You can find more info on the Seam-Fix by clicking the image below:

electric seam ripper - clean seam

Thank you, Michelle, for my bag of goodies and especially my Quick Ripper.  I'll certainly be putting this little tool through its paces in my sewing space.

electric seam ripper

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Get one now from our online store!

This battery-operated seam ripper is ideal for removing flawed seams. The seam ripper comes with a cleaning brush, blade cover and a single (AA)battery.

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Bonnie Cotton
Bonnie Cotton

I have one of the little hair trimmers and tried it to remove stitches. I found that it didn’t get down into the seam like the trimmer sold as a stitch removal tool can. I did discover from reading these posts that I have been using my tool incorrectly and managed to cut my fabric this way. I will try this method next time. Good info from all. Thank you…

Judy
Judy

Don’t know if anyone else commented on the loose thread dilemma but I use a bit of scotch tape to easily pick them off . Love your site by the by .I have found many sewing tips and projects . You explain thing so well .Thank you .Keep up the great work .

Mayra Cecilia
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Reply to  Judy

Great tip, Judy 🙂

Mayra Cecilia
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Reply to  Judy

Thanks Judy for your kind words and tip!

Mea Cadwell
Mea Cadwell
Reply to  Judy

A school eraser does the trick as does a rolling lint remover too.

Ivlia Blackburn
Ivlia Blackburn

Is this available in the UK and Republic of Ireland, if where? T’would be ideal for me as, like you, I frequently design my own patterns and this means that unpicking is part of the process as I test designs and fittings. I also do lots of alterations for others which also involve plenty of unpicking. This looks to be the answer to my prayers. I just have to find a local seller.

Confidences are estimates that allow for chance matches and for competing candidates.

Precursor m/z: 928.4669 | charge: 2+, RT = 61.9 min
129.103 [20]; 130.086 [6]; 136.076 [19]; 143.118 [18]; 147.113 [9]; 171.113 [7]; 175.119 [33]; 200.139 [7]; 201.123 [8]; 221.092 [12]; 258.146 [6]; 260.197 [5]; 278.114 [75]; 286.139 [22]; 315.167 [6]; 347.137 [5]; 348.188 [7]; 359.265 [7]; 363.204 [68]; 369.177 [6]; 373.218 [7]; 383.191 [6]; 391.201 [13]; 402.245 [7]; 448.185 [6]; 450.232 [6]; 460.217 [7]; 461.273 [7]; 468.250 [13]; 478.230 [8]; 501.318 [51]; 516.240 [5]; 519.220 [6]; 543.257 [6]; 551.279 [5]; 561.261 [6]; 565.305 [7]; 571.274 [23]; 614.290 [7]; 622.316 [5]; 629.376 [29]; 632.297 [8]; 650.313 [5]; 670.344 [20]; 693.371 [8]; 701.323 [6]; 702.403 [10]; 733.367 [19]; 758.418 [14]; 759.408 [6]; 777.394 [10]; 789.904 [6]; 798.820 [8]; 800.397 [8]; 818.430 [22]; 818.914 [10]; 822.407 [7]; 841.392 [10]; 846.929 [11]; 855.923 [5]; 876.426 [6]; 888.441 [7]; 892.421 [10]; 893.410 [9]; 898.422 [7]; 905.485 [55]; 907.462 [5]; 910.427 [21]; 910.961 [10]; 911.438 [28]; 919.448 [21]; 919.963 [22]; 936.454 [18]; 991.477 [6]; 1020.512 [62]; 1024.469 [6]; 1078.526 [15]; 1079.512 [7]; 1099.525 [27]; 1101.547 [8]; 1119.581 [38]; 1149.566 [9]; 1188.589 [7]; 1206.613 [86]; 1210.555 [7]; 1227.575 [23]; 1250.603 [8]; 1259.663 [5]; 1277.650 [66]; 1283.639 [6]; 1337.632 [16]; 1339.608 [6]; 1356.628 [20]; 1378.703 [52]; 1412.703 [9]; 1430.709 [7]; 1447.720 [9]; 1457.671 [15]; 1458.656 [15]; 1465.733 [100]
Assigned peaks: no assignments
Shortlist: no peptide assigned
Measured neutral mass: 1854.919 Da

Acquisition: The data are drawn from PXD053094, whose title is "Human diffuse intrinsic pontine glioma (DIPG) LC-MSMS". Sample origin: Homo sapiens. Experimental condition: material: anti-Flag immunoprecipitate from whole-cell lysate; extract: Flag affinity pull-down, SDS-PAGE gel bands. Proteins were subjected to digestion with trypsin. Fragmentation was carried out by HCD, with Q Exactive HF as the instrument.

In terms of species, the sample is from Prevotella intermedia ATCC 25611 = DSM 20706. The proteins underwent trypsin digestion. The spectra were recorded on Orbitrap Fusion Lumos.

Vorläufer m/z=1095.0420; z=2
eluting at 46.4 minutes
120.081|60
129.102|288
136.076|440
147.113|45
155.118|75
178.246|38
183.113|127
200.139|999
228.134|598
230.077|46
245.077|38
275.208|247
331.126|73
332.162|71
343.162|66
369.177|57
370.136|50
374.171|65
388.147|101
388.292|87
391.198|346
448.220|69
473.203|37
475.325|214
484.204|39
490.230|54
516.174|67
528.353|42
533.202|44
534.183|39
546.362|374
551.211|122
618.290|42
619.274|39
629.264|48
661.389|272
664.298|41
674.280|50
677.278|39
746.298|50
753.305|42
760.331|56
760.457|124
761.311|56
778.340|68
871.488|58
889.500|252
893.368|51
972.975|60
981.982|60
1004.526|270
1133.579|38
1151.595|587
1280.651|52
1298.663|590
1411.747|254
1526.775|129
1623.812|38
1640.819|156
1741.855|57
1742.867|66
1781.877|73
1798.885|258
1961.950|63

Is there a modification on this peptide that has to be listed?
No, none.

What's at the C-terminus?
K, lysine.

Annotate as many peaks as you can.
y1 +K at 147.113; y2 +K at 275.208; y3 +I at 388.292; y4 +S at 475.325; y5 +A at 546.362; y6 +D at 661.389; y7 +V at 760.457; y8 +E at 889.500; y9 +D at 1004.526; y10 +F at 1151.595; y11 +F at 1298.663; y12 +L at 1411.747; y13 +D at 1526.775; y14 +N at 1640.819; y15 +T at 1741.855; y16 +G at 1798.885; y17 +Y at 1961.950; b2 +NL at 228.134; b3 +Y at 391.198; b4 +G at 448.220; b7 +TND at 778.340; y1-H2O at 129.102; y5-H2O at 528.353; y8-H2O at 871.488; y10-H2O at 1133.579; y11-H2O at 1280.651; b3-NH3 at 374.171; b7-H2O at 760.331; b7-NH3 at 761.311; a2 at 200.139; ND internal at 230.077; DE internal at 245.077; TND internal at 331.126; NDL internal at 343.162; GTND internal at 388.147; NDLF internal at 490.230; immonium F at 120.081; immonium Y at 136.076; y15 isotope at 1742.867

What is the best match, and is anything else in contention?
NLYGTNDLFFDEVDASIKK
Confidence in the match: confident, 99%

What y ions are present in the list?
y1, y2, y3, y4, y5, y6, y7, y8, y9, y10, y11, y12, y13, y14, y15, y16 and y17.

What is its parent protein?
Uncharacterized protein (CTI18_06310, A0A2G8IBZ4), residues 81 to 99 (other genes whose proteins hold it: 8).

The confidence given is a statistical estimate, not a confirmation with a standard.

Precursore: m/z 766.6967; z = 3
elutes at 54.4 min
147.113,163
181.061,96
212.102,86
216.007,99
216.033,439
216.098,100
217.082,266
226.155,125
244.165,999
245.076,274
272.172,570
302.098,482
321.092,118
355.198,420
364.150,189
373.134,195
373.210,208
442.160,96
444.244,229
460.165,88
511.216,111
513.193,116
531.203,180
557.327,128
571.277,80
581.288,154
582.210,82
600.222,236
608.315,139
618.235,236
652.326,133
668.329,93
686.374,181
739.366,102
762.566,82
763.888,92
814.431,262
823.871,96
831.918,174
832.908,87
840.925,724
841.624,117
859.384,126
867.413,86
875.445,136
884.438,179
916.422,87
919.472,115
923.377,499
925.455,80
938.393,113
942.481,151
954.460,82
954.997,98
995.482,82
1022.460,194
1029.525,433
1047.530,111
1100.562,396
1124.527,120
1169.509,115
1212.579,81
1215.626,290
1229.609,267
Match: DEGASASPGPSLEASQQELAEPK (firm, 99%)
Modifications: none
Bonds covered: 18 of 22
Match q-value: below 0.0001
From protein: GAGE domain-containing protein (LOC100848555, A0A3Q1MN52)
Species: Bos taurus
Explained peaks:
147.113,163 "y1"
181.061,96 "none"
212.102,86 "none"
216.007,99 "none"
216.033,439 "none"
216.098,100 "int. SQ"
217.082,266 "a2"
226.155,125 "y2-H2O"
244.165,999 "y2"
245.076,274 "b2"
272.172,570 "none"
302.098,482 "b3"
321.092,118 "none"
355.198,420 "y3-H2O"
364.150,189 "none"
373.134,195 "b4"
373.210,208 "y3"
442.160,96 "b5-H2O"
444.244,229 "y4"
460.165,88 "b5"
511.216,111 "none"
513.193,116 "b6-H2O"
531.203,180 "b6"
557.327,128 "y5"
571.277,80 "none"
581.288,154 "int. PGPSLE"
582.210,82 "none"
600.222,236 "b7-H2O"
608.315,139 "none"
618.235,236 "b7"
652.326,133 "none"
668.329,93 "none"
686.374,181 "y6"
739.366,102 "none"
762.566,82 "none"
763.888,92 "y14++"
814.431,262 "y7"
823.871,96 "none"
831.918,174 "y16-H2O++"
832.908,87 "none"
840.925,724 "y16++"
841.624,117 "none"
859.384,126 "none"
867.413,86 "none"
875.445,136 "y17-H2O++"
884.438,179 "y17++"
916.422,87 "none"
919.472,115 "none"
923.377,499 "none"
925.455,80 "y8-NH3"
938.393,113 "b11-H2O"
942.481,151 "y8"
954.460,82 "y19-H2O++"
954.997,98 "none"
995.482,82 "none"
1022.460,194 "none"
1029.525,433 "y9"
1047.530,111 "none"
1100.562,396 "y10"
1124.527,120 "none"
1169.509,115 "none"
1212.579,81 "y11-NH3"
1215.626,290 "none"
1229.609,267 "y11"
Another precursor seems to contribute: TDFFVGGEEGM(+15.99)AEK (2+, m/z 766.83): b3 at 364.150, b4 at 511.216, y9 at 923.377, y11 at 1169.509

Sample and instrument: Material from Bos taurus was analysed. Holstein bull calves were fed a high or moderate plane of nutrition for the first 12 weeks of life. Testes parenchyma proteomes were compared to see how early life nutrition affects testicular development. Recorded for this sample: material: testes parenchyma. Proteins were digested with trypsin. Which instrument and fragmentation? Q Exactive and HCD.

So Sew Easy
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Active Member

Hi Ivlia, I’ve had a good look around and I can’t find anyone who sells these locally in the UK unfortunately. I’m pretty sure Amazon in the US will ship to you in the UK but may take a little longer. You can just follow the link in the post to find out or go here: http://so-sew-easy-store.com/small-tools/wahl-electric-seam-ripper-battery-operated

Jennifer Wright
Jennifer Wright
Reply to  So Sew Easy

I bought a small beard trimmer off
EBay long before these were thought of. They are about £6

M-E Jinno
M-E Jinno

I just use a small rotary cutter to slice the threads between 2 layers. Can be used to remove Jeans seams also. This looks like a hair trimmer I used to use when my DH had hair.I have also scraped seams with a single edge razor blade. My buddies all squirm when I use a blade. It works very well.

Kim Antonsen
Kim Antonsen

Can this be used effectively on merged or commercial seams, I do quite a bit of re-purposing and often remove the seam instead of cutting the fabric around the seam.

Mayra Cecilia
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Reply to  Kim Antonsen

Yes you can.

Susan
Susan
Reply to  Kim Antonsen

My sister is using it right now to remove double stitched back pockets from jeans. She had not seen one before and I showed her mine. Now she wants one, too.

Brandy
Brandy

That is the exact same trimmer that Wahl also sells as a pet fur trimmer in the pet department of Walmart for less. Works great for paws.

Connie
Connie

I have one and love it. I also use a mini lint roller to remove the bits of thread. When quilting with my quilting group and we hear the tell tale buzz, we call it the Buzz of Shame.

Gail Hafey
Gail Hafey

That looks identical to the little battery operated trimmer that I use to trim up the hair on my dogs paws, not sure I would want to try that particular one on my sewing projects though!

Sandra Bassett
Sandra Bassett

I bought one a few years ago (The Stitch Remover). At the time it was marketed for machine embroidery. You run it on the underside of an embroidery “mistake”. Takes a bit of time but works well. It would also work as a normal seam ripper as you described.

Mary Magnus
Mary Magnus

Anyone know if you can use to get out those awful “nests” that sometimes appear on the backside of a quilt, when attempting to machine quilt on a frame? Or serger seams on fleece.

Sewing Angel
Sewing Angel

To easily remove the tiny thread, try a sticky fluff roller (lint roller). That will keep your surface clean. 😉

Karen
Karen

I do alterations and mending for people and my hands and shoulders really tire from taking out seams all day long. This ingenious method of unsewing really appeals to me! As soon as I get a few sheckels together, I am buying one of these babies to make my life easier! Awesome posts today!